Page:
17 March 2019

Nigeria: What Next for Fringe Parties, Their Candidates After 2019

Photo: Premium Times
Nigerian flags.

After much headaches and hitches, the Independent National Electoral Commission (INEC) finally conducted the much-awaited 2019 Presidential election on February 23, 2019.

Using the results as a basis for assessment, it is clear that the electoral contest has been won and lost. President Muhammadu Buhari of the All Progressives Congress (APC) polled more votes than his other challengers from 72 other political parties to retain the ultimate prize in Nigerian politics for a second term of four years. Although former Vice President Atiku Abubakar, Buhari's main challenger, who ran on the platform of Peoples Democratic Party (PDP), is kicking against the verdict, the declared winner would continue to bask in the euphoria of victory, at least for now.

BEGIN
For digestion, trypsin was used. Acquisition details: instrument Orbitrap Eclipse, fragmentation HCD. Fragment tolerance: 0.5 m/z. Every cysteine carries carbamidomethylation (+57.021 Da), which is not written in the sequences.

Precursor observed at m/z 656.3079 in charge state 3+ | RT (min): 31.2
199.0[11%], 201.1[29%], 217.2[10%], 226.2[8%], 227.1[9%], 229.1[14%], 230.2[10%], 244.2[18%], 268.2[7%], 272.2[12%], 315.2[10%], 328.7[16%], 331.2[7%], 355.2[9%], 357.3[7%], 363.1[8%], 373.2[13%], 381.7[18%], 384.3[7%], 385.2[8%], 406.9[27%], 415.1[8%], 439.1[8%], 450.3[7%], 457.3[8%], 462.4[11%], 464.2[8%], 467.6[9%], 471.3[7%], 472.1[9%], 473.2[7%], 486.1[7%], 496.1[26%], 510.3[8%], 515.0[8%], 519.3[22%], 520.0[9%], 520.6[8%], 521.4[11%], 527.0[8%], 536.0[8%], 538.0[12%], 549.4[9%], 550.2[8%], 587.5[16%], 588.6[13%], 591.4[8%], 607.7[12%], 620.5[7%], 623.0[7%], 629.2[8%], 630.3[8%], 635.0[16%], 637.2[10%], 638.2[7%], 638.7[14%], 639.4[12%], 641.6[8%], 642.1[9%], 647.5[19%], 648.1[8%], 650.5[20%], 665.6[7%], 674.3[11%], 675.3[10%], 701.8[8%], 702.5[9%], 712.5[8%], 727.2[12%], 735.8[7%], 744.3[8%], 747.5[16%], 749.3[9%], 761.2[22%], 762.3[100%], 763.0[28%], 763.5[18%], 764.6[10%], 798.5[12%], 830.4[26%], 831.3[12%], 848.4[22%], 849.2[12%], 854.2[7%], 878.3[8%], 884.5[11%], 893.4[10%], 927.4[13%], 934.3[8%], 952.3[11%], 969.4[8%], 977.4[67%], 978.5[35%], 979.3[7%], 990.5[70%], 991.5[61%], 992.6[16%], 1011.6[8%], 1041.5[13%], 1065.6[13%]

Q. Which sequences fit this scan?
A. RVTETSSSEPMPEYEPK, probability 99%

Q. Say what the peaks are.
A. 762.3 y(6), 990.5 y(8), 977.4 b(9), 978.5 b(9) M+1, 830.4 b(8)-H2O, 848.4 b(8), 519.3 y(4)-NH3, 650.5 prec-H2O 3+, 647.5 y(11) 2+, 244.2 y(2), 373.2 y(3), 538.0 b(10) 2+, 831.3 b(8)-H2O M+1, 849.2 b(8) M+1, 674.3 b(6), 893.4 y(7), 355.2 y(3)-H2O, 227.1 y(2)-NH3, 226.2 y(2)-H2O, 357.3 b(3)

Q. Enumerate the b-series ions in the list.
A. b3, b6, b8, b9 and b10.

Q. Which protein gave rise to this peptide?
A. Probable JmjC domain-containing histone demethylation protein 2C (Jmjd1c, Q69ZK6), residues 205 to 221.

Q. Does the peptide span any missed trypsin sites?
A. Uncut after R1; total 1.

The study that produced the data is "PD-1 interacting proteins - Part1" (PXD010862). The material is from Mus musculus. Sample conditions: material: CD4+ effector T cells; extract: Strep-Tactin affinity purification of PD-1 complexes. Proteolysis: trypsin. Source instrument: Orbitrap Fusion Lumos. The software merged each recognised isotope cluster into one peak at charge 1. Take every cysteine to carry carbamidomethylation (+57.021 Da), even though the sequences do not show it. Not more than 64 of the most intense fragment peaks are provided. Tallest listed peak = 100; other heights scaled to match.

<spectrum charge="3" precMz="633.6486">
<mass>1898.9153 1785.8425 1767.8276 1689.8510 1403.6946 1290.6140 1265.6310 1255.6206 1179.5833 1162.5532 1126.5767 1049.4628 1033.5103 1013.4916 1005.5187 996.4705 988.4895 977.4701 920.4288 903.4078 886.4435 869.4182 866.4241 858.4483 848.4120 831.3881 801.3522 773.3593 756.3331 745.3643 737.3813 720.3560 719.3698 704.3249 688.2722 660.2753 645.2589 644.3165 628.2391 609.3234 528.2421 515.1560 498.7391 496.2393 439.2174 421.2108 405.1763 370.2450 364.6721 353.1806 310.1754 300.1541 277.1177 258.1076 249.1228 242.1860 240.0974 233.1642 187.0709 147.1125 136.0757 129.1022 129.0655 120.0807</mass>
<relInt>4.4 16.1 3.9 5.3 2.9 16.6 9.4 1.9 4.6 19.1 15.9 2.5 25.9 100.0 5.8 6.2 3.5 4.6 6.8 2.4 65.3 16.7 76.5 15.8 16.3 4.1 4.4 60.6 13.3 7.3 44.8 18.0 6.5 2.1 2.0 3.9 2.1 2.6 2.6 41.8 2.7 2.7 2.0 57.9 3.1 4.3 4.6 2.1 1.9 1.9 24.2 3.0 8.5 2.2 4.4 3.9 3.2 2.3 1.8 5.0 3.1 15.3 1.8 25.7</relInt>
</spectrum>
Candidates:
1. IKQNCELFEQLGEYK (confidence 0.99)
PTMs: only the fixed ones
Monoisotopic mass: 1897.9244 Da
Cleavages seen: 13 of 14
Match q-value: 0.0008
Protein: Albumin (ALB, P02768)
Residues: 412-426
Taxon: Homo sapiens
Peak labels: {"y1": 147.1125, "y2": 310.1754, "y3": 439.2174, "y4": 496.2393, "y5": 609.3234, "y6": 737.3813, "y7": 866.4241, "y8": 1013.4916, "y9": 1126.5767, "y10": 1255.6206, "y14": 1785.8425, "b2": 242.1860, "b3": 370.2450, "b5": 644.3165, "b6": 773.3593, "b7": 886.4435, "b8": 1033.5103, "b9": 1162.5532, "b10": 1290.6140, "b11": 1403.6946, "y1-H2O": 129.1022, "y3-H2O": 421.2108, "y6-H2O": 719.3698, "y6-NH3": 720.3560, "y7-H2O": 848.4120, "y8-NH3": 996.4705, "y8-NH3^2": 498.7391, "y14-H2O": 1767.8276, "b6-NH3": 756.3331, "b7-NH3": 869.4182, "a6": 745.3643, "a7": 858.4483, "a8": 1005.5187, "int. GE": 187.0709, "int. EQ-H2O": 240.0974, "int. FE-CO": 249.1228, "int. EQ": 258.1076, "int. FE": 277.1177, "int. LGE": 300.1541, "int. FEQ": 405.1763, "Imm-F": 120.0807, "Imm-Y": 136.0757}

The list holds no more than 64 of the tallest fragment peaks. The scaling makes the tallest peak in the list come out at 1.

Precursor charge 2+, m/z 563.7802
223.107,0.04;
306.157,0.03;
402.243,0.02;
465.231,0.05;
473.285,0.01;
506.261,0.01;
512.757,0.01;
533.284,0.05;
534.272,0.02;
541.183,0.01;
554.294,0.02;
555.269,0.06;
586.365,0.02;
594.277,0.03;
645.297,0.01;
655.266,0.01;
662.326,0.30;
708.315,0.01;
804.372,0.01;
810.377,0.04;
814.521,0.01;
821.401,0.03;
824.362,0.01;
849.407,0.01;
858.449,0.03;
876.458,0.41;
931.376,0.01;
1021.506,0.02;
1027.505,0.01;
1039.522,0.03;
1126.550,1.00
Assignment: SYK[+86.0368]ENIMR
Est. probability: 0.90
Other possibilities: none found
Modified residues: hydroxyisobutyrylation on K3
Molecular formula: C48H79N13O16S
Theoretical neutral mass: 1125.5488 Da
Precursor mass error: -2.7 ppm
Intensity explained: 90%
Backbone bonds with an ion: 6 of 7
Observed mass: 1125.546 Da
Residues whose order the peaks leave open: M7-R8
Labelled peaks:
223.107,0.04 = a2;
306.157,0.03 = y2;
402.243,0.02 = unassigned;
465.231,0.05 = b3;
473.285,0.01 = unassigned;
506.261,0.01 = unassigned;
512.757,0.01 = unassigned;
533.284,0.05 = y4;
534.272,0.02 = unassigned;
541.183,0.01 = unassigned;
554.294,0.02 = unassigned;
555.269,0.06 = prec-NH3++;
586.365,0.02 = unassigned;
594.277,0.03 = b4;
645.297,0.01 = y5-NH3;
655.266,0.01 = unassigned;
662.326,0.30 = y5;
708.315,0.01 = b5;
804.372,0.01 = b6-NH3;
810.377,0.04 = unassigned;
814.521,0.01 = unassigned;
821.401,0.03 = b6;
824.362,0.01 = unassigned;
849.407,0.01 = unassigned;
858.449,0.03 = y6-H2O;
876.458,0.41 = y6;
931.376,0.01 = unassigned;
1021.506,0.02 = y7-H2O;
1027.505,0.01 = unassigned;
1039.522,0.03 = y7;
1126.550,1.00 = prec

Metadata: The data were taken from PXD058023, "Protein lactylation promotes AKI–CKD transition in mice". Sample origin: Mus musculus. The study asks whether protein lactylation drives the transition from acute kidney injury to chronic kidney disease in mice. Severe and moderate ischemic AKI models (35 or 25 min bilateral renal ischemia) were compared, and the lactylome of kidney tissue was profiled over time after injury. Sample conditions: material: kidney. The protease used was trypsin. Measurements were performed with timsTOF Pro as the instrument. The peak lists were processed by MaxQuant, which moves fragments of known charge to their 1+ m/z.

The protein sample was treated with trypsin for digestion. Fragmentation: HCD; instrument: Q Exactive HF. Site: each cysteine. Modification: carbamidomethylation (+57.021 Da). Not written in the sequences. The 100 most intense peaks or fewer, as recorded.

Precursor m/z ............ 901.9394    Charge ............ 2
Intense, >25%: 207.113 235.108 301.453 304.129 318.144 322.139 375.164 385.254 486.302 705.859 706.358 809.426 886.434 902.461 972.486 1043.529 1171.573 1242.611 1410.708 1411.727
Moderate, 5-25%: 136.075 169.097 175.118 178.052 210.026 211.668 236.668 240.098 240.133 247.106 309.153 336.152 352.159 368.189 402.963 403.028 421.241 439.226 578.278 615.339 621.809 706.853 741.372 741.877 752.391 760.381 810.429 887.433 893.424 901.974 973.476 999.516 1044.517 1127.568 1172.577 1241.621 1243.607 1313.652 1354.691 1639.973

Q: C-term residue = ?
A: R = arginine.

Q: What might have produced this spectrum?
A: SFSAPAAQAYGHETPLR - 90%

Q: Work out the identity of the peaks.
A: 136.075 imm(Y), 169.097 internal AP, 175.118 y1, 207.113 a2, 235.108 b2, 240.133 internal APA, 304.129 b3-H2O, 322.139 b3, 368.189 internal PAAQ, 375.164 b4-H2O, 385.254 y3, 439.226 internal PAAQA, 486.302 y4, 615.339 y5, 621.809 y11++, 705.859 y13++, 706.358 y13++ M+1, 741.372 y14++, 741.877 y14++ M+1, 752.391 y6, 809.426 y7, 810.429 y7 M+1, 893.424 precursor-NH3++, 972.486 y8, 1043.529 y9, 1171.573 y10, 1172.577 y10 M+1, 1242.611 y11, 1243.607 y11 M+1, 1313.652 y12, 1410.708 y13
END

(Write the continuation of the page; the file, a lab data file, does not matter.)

As the challenger makes good his vow to mount a robust legal challenge of the result, those who are not challenging the result should do well to examine their respective performance, with a view to acknowledging whether the entire exercise was worth its while. It will also provide a basis for knowing what to expect in future elections, as well as lessons that will shape political behaviour next time.

A good number of fringe party candidates very well knew that the variables did not favour them as far as the contest was concerned. For the most, their party structures were new, and lacked the ground game required to give the established parties a run for their money. For the most part too, many of the smaller parties tended to have their ambitions driven, not by organic movements at the grassroots levels, but by the general push for a paradigm shift in the mode of politics in Nigeria. These candidates who ran on the platform of the less prominent political parties, even at the risk of recording embarrassing vote tallies were motivated by the need to pass the message to Nigerians that the time had come for the country to move away from its current brand of politics, with very limited youth and development content.